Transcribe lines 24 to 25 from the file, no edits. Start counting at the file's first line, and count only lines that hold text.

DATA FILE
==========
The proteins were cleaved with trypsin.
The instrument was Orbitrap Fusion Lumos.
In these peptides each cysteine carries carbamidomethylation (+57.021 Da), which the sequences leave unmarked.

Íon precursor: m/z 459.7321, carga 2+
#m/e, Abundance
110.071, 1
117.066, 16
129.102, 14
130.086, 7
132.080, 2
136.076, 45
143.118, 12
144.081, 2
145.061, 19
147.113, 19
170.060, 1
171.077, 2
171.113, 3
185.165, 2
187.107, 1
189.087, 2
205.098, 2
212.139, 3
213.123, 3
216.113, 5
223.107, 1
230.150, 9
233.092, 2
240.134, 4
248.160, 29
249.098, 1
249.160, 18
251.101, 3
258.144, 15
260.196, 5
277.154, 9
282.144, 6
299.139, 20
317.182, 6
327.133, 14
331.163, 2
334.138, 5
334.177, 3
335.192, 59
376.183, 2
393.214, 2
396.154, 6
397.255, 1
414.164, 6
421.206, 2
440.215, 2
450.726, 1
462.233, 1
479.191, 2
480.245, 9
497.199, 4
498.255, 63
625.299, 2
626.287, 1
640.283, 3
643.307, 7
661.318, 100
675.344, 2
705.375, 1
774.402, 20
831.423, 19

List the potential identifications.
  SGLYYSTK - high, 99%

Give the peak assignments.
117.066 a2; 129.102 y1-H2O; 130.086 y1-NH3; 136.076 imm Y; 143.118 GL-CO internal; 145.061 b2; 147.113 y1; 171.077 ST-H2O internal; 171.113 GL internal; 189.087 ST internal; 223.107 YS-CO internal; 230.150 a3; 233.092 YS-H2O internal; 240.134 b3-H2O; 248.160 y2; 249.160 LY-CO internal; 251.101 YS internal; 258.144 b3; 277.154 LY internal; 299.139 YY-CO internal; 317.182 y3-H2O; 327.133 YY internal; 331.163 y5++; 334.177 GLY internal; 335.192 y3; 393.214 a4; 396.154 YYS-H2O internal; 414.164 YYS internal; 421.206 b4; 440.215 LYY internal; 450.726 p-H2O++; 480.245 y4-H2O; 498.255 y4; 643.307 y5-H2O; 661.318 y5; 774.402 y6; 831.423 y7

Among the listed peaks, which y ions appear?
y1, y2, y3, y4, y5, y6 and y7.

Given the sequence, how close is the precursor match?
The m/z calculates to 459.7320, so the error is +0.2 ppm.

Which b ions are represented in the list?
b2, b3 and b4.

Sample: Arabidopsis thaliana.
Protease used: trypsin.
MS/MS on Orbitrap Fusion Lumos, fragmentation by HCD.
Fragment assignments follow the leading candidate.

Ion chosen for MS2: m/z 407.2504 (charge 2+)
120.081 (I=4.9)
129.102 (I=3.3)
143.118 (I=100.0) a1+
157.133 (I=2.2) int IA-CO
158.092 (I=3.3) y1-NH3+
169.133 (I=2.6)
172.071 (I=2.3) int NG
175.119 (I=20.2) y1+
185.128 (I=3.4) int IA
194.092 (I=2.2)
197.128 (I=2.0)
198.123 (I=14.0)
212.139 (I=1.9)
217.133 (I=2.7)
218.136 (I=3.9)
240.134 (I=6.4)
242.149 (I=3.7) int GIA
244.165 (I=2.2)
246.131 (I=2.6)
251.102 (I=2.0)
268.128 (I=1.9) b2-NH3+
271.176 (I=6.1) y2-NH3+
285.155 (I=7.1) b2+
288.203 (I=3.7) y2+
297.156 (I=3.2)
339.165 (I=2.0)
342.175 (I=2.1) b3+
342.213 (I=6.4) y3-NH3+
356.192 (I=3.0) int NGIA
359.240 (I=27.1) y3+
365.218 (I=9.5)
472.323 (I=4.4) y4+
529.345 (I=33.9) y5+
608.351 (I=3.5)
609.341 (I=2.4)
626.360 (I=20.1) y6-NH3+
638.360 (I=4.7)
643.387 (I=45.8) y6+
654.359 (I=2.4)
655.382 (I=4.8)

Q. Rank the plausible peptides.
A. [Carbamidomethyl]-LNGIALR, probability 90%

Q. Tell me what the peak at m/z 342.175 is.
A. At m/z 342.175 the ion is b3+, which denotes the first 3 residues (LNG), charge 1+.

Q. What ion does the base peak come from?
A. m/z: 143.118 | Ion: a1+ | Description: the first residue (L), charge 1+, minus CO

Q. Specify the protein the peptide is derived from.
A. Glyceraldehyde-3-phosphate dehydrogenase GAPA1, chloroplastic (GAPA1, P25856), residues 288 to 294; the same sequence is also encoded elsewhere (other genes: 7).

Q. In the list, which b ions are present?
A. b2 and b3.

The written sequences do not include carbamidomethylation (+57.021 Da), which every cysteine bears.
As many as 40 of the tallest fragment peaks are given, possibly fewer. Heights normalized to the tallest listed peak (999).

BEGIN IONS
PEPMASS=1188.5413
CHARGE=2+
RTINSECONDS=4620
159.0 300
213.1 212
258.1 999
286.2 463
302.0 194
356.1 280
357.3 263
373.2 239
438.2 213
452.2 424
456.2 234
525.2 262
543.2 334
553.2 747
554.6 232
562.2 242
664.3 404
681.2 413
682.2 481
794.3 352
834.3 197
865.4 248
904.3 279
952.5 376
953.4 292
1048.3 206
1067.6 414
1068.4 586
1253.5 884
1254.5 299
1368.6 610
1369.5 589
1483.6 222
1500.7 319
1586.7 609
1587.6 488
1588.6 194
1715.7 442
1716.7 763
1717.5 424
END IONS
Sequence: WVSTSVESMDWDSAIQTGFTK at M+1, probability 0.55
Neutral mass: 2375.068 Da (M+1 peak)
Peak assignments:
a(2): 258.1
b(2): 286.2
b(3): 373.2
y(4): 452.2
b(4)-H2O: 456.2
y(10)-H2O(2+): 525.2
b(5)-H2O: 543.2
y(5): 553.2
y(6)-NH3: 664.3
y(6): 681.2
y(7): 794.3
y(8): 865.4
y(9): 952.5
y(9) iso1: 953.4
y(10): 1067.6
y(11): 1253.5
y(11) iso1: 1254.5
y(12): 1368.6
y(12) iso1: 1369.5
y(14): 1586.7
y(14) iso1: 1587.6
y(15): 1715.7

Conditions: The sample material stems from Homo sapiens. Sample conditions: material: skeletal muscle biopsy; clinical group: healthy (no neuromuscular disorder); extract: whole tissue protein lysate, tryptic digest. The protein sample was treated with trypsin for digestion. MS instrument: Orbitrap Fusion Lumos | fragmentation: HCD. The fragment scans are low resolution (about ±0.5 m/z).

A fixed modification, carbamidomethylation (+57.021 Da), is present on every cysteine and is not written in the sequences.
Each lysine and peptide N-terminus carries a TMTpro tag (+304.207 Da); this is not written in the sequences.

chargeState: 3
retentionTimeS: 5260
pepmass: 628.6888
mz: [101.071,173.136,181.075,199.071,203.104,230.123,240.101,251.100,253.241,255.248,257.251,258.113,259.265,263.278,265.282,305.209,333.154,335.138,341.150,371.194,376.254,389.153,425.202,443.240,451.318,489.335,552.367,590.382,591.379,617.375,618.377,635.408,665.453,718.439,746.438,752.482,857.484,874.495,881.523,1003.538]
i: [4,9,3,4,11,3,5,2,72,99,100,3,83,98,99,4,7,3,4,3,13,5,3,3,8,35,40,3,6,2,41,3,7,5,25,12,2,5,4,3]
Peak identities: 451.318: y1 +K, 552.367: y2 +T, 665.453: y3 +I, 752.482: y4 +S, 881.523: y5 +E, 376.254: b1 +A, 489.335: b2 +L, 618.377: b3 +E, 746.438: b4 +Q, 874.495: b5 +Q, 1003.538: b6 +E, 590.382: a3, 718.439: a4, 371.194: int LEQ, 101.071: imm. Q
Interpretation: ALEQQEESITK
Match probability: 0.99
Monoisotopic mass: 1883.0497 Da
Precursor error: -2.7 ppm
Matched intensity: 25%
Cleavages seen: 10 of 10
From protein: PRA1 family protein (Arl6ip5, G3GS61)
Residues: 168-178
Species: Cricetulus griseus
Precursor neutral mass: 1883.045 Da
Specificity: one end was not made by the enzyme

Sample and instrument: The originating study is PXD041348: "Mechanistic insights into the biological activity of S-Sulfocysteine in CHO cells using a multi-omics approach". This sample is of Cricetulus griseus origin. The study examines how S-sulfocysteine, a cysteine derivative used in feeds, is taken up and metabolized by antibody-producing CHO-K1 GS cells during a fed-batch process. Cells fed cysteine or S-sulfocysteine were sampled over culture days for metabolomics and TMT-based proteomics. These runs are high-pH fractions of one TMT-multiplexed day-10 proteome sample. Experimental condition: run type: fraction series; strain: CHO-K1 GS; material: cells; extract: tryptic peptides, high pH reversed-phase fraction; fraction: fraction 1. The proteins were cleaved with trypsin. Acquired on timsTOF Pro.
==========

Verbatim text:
213.123, 3
216.113, 5